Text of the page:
next up previous contents
Next: Particle in a box Up: Three-dimensional quantum mechanics Previous: Introduction   Contents


Fundamental concepts

We have seen that in one dimension the instantaneous state of a single non-relativistic particle is fully specified by a complex wave-function, $\psi(x,t)$. The probability of finding the particle at time $t$ between $x$ and $x+dx$ is $P(x,t)\,dx$, where
\begin{displaymath}
P(x,t) = \vert\psi(x,t)\vert^2.
\end{displaymath} (449)

Moreover, the wave-function is normalized such that
\begin{displaymath}
\int_{-\infty}^\infty \vert\psi(x,t)\vert^2\,dx = 1
\end{displaymath} (450)

at all times.

In three dimensions, the instantaneous state of a single particle is also fully specified by a complex wave-function, $\psi(x,y,z,t)$. By analogy with the one-dimensional case, the probability of finding the particle at time $t$ between $x$ and $x+dx$, between $y$ and $y+dx$, and between $z$ and $z+dz$, is $P(x,y,z,t)\,dx\,dy\,dz$, where

\begin{displaymath}
P(x,y,z,t) = \vert\psi(x,y,z,t)\vert^2.
\end{displaymath} (451)

As usual, this interpretation of the wave-function only makes sense if the wave-function is normalized such that
\begin{displaymath}
\int_{-\infty}^\infty\int_{-\infty}^\infty\int_{-\infty}^\infty \vert\psi(x,y,z,t)\vert^2\,dx\,dy\,dz = 1.
\end{displaymath} (452)

This normalization constraint ensures that the probability of finding the particle anywhere is space is always unity.

In one dimension, we can write the probability conservation equation (see Sect. 4.5)

\begin{displaymath}
\frac{\partial\vert\psi\vert^2}{\partial t} + \frac{\partial j}{\partial x} = 0,
\end{displaymath} (453)

where
\begin{displaymath}
j = \frac{{\rm i}\,\hbar}{2\,m}\left(\psi\,\frac{\partial\ps...
...partial x} - \psi^\ast\,\frac{\partial\psi}{\partial x}\right)
\end{displaymath} (454)

is the flux of probability along the $x$-axis. Integrating Eq. (453) over all space, and making use of the fact that $\psi\rightarrow 0$ as $\vert x\vert\rightarrow\infty$ if $\psi$ is to be square-integrable, we obtain
\begin{displaymath}
\frac{d}{dt}\int_{-\infty}^{\infty} \vert\psi(x,t)\vert^2\,dx = 0.
\end{displaymath} (455)

In other words, if the wave-function is initially normalized then it stays normalized as time progresses. This is a necessary criterion for the viability of our basic interpretation of $\vert\psi\vert^2$ as a probability density.

In three dimensions, by analogy with the one dimensional case, the probability conservation equation becomes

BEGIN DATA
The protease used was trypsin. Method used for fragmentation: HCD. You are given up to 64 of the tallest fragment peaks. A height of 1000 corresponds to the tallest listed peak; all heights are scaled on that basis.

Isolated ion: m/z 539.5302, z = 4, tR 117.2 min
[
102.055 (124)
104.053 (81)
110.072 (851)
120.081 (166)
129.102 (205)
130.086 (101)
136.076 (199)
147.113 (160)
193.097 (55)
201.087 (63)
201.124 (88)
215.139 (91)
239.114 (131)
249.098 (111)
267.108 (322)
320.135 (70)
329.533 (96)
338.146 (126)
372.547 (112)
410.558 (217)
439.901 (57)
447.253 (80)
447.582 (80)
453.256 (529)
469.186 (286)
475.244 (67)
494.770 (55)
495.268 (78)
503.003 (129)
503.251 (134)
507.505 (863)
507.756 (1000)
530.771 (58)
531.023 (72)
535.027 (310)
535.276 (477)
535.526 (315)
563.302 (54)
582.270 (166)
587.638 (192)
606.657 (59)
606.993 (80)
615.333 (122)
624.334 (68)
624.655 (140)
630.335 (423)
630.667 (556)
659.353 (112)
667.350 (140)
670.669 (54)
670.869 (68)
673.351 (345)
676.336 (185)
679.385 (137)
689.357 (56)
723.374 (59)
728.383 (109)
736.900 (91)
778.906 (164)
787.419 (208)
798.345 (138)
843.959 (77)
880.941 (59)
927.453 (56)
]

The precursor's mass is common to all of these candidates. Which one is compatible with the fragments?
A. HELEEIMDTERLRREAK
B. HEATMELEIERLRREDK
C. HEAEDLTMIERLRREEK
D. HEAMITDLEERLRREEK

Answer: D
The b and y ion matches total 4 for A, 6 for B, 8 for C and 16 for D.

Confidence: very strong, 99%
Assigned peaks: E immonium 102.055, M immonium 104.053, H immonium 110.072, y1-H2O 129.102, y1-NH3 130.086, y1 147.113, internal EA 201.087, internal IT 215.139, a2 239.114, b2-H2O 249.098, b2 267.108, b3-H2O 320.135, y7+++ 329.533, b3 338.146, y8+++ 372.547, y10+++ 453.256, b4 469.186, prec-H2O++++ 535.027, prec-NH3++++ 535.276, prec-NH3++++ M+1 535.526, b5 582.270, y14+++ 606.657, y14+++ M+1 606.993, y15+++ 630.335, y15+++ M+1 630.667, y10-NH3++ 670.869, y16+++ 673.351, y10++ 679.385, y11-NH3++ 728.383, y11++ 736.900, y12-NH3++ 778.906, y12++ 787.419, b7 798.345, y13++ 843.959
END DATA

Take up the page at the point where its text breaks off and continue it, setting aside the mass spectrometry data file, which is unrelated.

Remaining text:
\begin{displaymath}
\frac{\partial\vert\psi\vert^2}{\partial t} + \frac{\partial...
...partial j_y}{\partial y} + \frac{\partial j_z}{\partial z}= 0.
\end{displaymath} (456)

Here,
\begin{displaymath}
j_{x} =\frac{{\rm i}\,\hbar}{2\,m}\left(\psi\,\frac{\partial...
...partial x} - \psi^\ast\,\frac{\partial\psi}{\partial x}\right)
\end{displaymath} (457)

is the flux of probability along the $x$-axis, and
\begin{displaymath}
j_{y} =\frac{{\rm i}\,\hbar}{2\,m}\left(\psi\,\frac{\partial...
...partial y} - \psi^\ast\,\frac{\partial\psi}{\partial y}\right)
\end{displaymath} (458)

the flux of probability along the $y$-axis, etc. Integrating Eq. (456) over all space, and making use of the fact that $\psi\rightarrow 0$ as $\vert{\bf r}\vert\rightarrow\infty$ if $\psi$ is to be square-integrable, we obtain
\begin{displaymath}
\frac{d}{dt}\int_{-\infty}^{\infty}\int_{-\infty}^{\infty}\int_{-\infty}^{\infty} \vert\psi(x,y,z,t)\vert^2\,dx\,dy\,dz = 0.
\end{displaymath} (459)

Thus, the normalization of the wave-function is again preserved as time progresses, as must be the case if $\vert\psi\vert^2$ is to be interpreted as a probability density.

In one dimension, position is represented by the algebraic operator $x$, whereas momentum is represented by the differential operator $-{\rm i}\,\hbar\,\partial/\partial x$ (see Sect. 4.6). By analogy, in three dimensions, the Cartesian coordinates $x$, $y$, and $z$ are represented by the algebraic operators $x$, $y$, and $z$, respectively, whereas the three Cartesian components of momentum, $p_x$, $p_y$, and $p_z$, have the following representation: